Three 'B's and a lady conductor

There is of course no reason why women should not be orchestral conductors, but in fact they are extremely rare: indeed I think yesterday evening at the Queen Elizabeth Hall was the first time I have seen one. Marin Alsop has a distinguished career, having conducted many famous orchestras and is currently Principal Conductor of the Bournemouth Symphony Orchestra. This year she will become the first woman to head a major American orchestra, as Musical Director of the Baltimore Symphony Orchestra.

Yesterday she conducted the London Philharmonic Orchestra in two infrequently heard works and one very well-known one - all, coincidentally, by composers beginning with 'B'.

Samuel Barber (1910-1981) is best known today for his violin concerto, though he also wrote a splendid opera of Antony and Cleopatra, He wrote two symphonies, but withdrew and destroyed the second. The first (1936, revised 1943) manages to be lyrical, astringent and forceful: it is in one continuous movement (though this in several distinct sections) and lasts only about twenty minutes. The orchestra negotiated its complexities and wide range of sonorities in a riveting performance.

Max Bruch (1838-1928) would have been irritated to know that today of all his works only his First Violin Concerto is well-known - indeed it is one of the most popular pieces in the repertory, to the exclusion of all his other works. Yesterday Tasmin Little played the little-heard Second Violin Concerto. The work has many attractive moments, but in the first and second movements there is insufficient overall structure, and this and the sombre mood combine to make the music enjoyable but unmemorable. The work comes to life in the last movement, which is lively and spectacular, and well constructed. Tasmin Little handled the technical difficulties with aplomb and no sign of the successive approximations which many violinists resort to when faced with a work of this difficulty.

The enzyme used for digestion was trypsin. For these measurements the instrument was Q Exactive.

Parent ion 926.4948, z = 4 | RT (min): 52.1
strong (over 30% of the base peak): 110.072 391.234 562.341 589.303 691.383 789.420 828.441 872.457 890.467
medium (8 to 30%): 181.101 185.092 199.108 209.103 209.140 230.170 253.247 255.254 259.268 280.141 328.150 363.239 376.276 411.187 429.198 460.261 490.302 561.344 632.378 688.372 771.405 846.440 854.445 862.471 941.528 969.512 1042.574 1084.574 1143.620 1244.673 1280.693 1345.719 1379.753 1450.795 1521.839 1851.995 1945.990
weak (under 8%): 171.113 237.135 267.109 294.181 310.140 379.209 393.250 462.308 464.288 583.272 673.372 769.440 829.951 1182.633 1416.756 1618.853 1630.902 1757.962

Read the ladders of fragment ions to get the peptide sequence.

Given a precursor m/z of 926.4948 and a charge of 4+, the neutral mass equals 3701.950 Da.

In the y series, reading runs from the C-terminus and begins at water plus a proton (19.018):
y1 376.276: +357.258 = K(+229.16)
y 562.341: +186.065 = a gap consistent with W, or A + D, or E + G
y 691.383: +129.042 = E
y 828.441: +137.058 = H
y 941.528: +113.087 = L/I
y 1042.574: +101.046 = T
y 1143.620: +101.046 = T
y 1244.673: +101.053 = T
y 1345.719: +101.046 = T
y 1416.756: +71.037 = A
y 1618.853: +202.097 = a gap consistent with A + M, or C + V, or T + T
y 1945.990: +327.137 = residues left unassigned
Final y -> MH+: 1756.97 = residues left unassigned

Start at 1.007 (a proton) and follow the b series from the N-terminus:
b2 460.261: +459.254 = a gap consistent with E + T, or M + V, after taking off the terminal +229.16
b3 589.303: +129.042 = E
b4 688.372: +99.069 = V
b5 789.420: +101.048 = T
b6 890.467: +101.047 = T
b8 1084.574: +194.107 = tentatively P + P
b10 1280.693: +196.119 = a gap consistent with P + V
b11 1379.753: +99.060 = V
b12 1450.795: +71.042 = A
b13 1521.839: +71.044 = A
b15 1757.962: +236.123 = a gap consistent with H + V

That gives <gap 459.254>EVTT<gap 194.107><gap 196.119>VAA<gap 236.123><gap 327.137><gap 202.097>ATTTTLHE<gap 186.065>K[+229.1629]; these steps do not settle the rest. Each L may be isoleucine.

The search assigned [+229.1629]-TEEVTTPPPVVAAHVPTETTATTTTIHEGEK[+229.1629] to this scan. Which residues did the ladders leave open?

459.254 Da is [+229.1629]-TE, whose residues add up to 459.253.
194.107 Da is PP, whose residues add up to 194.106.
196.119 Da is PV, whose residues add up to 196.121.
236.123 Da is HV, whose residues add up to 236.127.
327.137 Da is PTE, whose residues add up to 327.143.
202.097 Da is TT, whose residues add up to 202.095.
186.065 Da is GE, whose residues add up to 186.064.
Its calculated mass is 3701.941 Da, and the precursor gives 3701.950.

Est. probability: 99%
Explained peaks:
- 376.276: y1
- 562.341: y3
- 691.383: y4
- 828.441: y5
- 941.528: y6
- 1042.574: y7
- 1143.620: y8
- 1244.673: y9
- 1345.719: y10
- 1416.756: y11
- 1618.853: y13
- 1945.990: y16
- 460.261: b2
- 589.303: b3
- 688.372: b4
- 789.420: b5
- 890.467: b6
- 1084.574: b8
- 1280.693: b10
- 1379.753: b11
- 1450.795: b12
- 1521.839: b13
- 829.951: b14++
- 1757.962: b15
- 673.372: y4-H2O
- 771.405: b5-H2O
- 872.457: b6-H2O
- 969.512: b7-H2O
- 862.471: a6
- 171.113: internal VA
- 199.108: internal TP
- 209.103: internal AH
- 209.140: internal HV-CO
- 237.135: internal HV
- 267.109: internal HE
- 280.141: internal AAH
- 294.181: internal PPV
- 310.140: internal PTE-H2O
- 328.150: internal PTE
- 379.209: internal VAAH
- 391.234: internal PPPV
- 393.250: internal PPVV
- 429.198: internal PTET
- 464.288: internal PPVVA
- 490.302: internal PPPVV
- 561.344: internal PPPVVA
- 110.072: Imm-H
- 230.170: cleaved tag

The last work of the evening was Beethoven's Fifth Symphony: one of the best-known works in the whole of music. The first movement was a little hurried, and the triplets which begin the famous 'V' phrase (which happens to have the rhythm of the Morse Code for 'V', leading to the work being associated with 'V for Victory' in the Second World War) were not always clearly articulated: but the remaining movements were more convincing. The energetic and hopeful finale demonstrated that the work's wartime popularity was not only explained by the 'V' association.

It would be nice to hear more in the way of unusual works: in the field of romantic violin concertos alone there are excellent concertos by Dyson, Somervell, Coleridge-Taylor, Harty, and Karlowicz which have been recorded but are practically never heard in the concert hall.

[A footnote, added 15th February: the Coleridge-Taylor Violin Concerto is being performed at a concert by the Philharmonia Orchestra at Holy Trinity Church, Clapham, London, on February 24th, to mark the 200th anniversary of the Abolition of Slavery Act (Coleridge-Taylor was of mixed Sierra Loenean and English parentage).]

Posted: Sat - February 10, 2007 at 08:02 AM by Roger Wilmut          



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Published On: Mar 11, 2016 05:00 PM